Michael J. Ybarra, a freelance writer for both Alpinist and The Wall Street Journal, died, last weekend, during a solo climb along the Sawtooth Ridge, in California’s Sierra Nevada. (See: The Wall Street Journal.)
As Michael’s Alpinist editor and as one of his many readers, I got to know him, gradually, through the stories he told. According to his Contributor Bio in Issue 36, Michael began climbing in 2004. Since then, he’d wandered and road-tripped from range to range around the world. When I asked him what hometown to list in his byline, he suggested simply, “My Car.” He had a quiet, humble sense of humor, describing his official position at The Wall Street Journal–“extreme sports correspondent”–in a joking manner as “the silliest job title he could think of after life coach.”
Yet his modesty could not conceal the extent of his accomplishments. The series of essays he wrote for that newspaper introduced a wider audience to a genuine, in-depth experience of the climbing life, from someone who actually knew what it was like to have an ice block strike his helmet partway up Cerro Standhardt and to hear the sound ringing in his ears as it nearly knocked him out; from someone who had gazed up at El Capitan before attempting to climb the Nose in a day and seen “the night sky…ablaze with stars–except for the black void that looms overhead, cleaving the heavens in two.” Michael could translate an alpinist’s experience of risk, immersion and commitment in such lyrical, funny and disarming terms that even a non-climber might understand. During a stormy trip to the Bugaboos, he wrote: “I’d hate to think I can have fun only if I’m scared, exhausted and in danger–but I was beginning to wonder.”
In one Wall Street Journal book review, he noted, “People love and respect that which they know intimately.” Michael knew the climbing world intimately, and his deep affection for the community, the history, the people and the landscapes showed in all his work. And he could use that knowledge to write for lifelong climbers, as well, in ways that captured the geographies of our own imaginations. In his essay for Alpinist 36, he described the art of Dee Molenaar, one of the survivors of the 1953 American K2 attempt: “His map of Mt. Rainier is painted in muted tones, a bird’s eye view of the snow-capped volcano, its ridges radiating like the arms of starfish…. A series of small sketches depict flanks, glaciers and valleys. It’s less an exercise in cartography than a hymn.”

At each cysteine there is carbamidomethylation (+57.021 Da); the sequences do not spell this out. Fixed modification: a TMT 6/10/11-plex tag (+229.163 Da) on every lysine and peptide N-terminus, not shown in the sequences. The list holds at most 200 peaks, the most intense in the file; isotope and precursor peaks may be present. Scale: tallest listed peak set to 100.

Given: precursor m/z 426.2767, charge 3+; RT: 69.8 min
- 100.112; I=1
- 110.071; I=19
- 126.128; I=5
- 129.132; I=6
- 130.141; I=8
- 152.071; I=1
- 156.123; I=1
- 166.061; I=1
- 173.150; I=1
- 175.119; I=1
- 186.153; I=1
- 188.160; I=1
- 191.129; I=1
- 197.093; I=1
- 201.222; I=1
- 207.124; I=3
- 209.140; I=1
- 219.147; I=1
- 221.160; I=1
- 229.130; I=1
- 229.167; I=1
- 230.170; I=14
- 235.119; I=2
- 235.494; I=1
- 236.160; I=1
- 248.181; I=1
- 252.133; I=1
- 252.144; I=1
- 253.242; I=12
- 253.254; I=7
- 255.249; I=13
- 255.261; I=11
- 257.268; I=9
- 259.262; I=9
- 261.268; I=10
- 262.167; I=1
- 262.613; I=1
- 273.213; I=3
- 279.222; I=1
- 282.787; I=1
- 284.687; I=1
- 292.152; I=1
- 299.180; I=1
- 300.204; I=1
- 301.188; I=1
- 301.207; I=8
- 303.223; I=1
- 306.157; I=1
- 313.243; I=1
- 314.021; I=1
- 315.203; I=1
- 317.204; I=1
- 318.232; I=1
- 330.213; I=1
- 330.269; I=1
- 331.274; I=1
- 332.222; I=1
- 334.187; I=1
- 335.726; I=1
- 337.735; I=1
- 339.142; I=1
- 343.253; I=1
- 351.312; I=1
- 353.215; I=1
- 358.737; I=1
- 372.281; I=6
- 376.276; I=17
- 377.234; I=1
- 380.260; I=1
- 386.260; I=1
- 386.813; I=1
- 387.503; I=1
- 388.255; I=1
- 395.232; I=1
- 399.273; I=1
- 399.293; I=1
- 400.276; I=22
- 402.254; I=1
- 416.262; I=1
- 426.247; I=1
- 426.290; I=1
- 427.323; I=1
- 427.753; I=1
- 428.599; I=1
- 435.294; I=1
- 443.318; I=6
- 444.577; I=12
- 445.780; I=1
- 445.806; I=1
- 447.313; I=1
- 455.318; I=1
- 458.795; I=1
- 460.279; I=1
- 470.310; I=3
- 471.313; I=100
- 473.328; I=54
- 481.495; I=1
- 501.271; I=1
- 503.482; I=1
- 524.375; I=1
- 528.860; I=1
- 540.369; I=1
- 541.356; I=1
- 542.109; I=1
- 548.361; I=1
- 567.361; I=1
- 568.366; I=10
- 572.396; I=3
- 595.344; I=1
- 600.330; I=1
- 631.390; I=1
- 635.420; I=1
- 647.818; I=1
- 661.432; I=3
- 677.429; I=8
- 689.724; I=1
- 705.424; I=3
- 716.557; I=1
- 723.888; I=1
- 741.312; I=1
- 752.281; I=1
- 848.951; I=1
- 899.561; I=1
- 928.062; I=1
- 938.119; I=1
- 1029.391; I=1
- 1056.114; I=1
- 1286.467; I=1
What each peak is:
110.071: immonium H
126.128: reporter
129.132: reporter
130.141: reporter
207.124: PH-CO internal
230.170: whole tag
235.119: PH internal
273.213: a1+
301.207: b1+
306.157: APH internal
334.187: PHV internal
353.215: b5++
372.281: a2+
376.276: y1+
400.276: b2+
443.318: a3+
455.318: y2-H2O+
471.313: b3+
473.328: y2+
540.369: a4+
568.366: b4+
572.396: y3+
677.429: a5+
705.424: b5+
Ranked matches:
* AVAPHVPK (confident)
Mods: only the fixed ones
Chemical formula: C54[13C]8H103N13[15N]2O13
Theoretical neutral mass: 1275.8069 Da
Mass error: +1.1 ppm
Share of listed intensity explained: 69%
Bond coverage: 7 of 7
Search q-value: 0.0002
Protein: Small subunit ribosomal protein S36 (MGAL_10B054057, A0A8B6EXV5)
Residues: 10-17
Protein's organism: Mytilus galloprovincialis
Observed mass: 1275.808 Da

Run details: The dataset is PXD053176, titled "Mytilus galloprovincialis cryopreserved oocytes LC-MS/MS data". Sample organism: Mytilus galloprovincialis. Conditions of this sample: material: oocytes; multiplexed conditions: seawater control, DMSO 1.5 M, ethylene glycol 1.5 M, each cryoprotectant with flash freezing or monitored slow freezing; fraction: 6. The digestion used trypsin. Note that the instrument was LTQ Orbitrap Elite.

Michael lived his life like a hymn–his published words express a ceaseless shout of joy at the wonder of the world. To me, it is agonizing to think about how much more he had to share: the unfinished stories, the ongoing manuscript of his book, the climbs and conversations with his countless friends, who are left, now, with a sense of a broken-off correspondence, an incomplete tale.
During the past two days, I’ve found myself thinking of everything I wish that I could tell him: how much I would like, after all those editorial emails back and forth, to meet him in person; how much I appreciate his writing–as clear, spare and translucent as watercolor paintings, as if the light shone through his words; how much it meant to me to be one of his editors and to watch new layers of his vision unfold, more beautiful with each draft.
All great writers leave a trace of themselves in their readers’ minds. And we will all carry fragments of Michael’s memories with us for the rest of our lives, trying to complete them, as we can, by seeking our own adventures, by telling some of stories he might have told.
Three years ago, in The Wall Street Journal, Michael wrote an elegy for John Bachar, another Alpinist writer who died on a solo climb, and I think of Michael’s words, as many others now do, when I grieve for both men:
“Everything in life is a risk of some sort. Many climbers have been seriously hurt or killed driving home from the hills. Climbing holds can break unexpectedly, but lightning also strikes. Most people exist so swaddled against danger, measuring out their lives with coffee spoons that those who reckon by a different calculation of risk and reward appear insane. Yet to survive a perilous situation is to love life more than the average person can imagine.”
Michael and John both seemed to love existence more than most people, even many climbers, can imagine. What we can do for them, now, is to try to love the world as fully, and to think of them in the hills.